This week, we read portion Re’eh. Within its several chapters, Moses continues to review all the laws, statutes and commandments that every Israelite was bound to follow. More importantly, Moses points to the concept of freedom of choice. That is, the people can choose either to follow the path of the Torah or not. Naturally, they will thus either be rewarded or punished, depending on their choice. The point is, though, that they do and will have a choice, much as we today have a choice.
In one section, Moses reminds the people about the laws of tithing, that is, setting aside one-tenth of one’s produce, and bringing that tithe to the Temple in Jerusalem. Interestingly, for those who lived too far from Jerusalem to actually bring a tithe, there was an option to go to the Temple, buy the food there, then join in the festivities. In the meantime, all of the leftover food, crops and what have you were left for the Levites, who had minimal land to cultivate, and for the stranger, the orphan, the widow – thus everyone benefited from the giving of the tithe.
The portion mentions three specific products that are singled out for the tithe: corn (it’s probably more correct to call it grain, and most likely wheat), olive oil and wine. These items were not easy to produce, and a successful harvest represented God’s grace. Today, in order for us to obtain corn, oil and wine, we simply head to the nearest grocery store. Back then, it was understatedly more difficult.
These three items are mentioned in the Shema prayer, which reflects their importance. And when you think of it, they play a significant role even in our present-day traditions. Take a look at any Shabbat table and you see challah, representing the grain; candles, representing the olive oil; and wine, representing itself.
And then, when we bid farewell to Shabbat with the havdalah ceremony, we once again notice these three items – wine, candles and, this time, instead of challah, spices, which also represent the earth’s growth. Thus, these three ingredients form the crust of the sandwich, with Shabbat between them. The Shabbat begins and ends with wine, oil and some representation of successful crops.
And the lessons in all of this? Well, there are probably dozens, and here is just one of them. The Talmud teaches that when one gives a tithe, he or she will eventually have more, not less. This “more” does not necessarily mean material gain; the simple joy of giving can and often does surpass the actual value of the sacrificed crops that made up the tithe.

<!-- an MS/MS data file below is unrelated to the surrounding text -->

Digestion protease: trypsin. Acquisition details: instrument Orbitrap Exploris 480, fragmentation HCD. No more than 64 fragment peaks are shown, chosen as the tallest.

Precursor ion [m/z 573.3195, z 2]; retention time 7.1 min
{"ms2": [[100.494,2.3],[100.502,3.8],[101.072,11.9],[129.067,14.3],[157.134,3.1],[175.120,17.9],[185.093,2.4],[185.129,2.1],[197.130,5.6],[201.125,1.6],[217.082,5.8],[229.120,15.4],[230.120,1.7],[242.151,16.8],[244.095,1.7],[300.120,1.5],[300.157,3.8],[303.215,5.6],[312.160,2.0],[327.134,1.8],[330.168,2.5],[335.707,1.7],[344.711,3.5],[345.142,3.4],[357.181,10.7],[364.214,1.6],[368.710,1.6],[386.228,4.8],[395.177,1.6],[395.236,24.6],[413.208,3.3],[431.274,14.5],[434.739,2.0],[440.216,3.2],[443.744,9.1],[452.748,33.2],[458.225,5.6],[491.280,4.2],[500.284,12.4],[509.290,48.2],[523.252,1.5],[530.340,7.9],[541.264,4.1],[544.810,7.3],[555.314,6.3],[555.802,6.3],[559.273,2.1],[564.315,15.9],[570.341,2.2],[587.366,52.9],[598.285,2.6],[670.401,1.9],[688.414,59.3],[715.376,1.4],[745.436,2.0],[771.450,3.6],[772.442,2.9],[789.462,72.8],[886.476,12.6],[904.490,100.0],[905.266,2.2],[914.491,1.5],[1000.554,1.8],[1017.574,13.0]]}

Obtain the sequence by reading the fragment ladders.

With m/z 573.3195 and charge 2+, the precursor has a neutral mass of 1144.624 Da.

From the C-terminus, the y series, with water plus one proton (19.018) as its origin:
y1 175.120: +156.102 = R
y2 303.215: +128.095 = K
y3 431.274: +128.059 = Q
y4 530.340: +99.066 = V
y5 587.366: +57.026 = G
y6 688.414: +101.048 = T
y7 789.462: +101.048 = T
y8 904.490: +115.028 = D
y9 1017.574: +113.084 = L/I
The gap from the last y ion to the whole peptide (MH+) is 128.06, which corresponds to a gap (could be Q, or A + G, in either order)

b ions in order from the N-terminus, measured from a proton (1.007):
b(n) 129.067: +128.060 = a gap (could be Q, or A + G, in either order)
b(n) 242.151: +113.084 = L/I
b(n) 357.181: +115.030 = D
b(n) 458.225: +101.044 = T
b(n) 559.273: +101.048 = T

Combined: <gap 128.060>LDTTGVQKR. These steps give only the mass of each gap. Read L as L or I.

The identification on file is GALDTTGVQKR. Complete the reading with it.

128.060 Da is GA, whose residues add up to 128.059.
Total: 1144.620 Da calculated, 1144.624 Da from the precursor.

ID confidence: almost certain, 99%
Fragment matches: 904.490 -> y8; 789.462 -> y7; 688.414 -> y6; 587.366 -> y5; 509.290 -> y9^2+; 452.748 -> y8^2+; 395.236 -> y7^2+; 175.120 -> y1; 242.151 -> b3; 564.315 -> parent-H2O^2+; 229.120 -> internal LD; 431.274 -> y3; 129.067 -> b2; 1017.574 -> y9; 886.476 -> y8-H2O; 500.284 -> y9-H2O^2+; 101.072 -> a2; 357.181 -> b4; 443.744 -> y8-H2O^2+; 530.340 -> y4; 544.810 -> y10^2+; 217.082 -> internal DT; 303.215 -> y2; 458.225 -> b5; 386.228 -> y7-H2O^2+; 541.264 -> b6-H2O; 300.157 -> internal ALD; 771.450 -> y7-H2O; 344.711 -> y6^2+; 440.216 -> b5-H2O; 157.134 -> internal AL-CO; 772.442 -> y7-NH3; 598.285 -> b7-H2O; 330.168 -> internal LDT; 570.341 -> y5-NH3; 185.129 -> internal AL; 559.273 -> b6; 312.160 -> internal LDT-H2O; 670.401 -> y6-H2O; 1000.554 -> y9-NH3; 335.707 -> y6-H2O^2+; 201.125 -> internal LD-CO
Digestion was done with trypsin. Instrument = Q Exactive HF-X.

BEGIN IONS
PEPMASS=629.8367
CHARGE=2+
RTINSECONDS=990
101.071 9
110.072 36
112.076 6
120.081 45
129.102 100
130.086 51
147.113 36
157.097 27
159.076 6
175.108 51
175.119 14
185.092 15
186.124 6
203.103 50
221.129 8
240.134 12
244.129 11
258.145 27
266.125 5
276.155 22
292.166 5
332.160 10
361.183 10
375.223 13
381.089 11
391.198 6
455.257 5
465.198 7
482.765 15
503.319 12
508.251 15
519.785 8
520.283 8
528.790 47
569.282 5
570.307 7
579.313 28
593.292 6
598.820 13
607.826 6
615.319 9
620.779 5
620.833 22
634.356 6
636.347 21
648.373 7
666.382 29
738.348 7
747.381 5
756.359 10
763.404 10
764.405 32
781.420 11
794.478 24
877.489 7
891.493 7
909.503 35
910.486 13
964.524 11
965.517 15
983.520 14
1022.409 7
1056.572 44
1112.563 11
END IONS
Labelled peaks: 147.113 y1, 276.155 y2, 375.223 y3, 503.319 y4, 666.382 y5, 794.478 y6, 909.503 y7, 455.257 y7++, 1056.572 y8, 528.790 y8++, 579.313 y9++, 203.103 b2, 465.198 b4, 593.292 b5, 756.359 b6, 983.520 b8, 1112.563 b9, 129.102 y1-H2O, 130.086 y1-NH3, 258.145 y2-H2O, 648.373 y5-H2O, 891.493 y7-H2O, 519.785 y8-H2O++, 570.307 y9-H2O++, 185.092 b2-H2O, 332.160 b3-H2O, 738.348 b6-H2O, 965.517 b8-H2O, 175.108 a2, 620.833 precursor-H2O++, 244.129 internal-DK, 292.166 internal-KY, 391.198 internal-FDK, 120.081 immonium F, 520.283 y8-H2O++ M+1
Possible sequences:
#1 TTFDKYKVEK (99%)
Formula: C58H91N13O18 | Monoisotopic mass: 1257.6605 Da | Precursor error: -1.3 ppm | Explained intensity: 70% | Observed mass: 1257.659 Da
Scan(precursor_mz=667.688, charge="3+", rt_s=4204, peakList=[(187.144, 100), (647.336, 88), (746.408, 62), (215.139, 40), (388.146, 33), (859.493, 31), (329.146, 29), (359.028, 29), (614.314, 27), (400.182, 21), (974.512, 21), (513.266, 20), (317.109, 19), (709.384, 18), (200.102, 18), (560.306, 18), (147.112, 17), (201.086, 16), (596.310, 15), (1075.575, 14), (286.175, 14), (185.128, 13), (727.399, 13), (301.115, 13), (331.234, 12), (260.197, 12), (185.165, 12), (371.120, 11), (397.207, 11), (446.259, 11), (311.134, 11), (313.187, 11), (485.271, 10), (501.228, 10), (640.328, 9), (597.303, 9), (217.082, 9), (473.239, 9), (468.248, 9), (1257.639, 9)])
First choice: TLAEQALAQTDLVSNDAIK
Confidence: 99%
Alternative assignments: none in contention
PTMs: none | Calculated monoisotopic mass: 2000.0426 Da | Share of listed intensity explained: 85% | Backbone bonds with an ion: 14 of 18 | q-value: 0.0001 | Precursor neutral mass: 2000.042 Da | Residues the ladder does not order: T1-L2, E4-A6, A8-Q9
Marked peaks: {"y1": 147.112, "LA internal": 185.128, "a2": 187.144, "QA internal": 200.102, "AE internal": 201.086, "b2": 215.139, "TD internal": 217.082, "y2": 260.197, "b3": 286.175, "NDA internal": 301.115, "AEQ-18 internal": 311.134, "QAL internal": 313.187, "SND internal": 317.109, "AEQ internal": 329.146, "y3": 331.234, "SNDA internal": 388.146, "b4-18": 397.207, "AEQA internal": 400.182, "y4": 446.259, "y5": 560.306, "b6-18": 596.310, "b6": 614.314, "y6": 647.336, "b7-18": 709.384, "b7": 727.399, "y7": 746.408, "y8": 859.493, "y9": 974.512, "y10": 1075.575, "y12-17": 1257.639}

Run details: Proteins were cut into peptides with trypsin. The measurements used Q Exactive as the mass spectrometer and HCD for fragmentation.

Now, we don’t need to stretch too far to imagine that Shabbat, itself, is a tithe of sorts – not 10 percent, but 14 percent. After all, Judaism asks us to give up a roughly 24-hour period of the week, and devote it to God. And God asks us to leave our business, our weekday routine, our hectic lifestyle and give that day to the one above; to rest, to enjoy, to eat, drink, sing and have a grand time – resembling the atmosphere when the ancient Israelites brought their tithes to the Temple.
Earlier, I mentioned the Talmudic notion that when one gives up his/her tithe, he/she will receive more than what was given. Can we apply that same idea to the Shabbat? Can we say that the day one gives up for Shabbat is more than made up, several times over? Can we take the view that rather than making the week less than it is, we can make it more than it is by observing Shabbat?
Those who observe Shabbat would probably answer with a resounding yes! The true gift of Shabbat, they would say, is that it makes the six other days so special, thus making Shabbat even more special. Others might see Shabbat as more of a day of hindrance, a nuisance, something you just wait to end – a view that simply dilutes the major message of Shabbat.
Religious decisions are private decisions, and that’s the way it should remain. I do hope, though, that we take the time to think about this special tithe we are asked to offer every week and that we discover how we can help Shabbat enrich our lives. Ahad Ha’am, essayist and foremost Zionist thinker, has been quoted as proclaiming: “More than the Jews have kept the Sabbath, the Sabbath has kept the Jews.”
Let it continue to be so … .
ETHAN ADLER is the rabbi at Temple Beth David in Narragansett.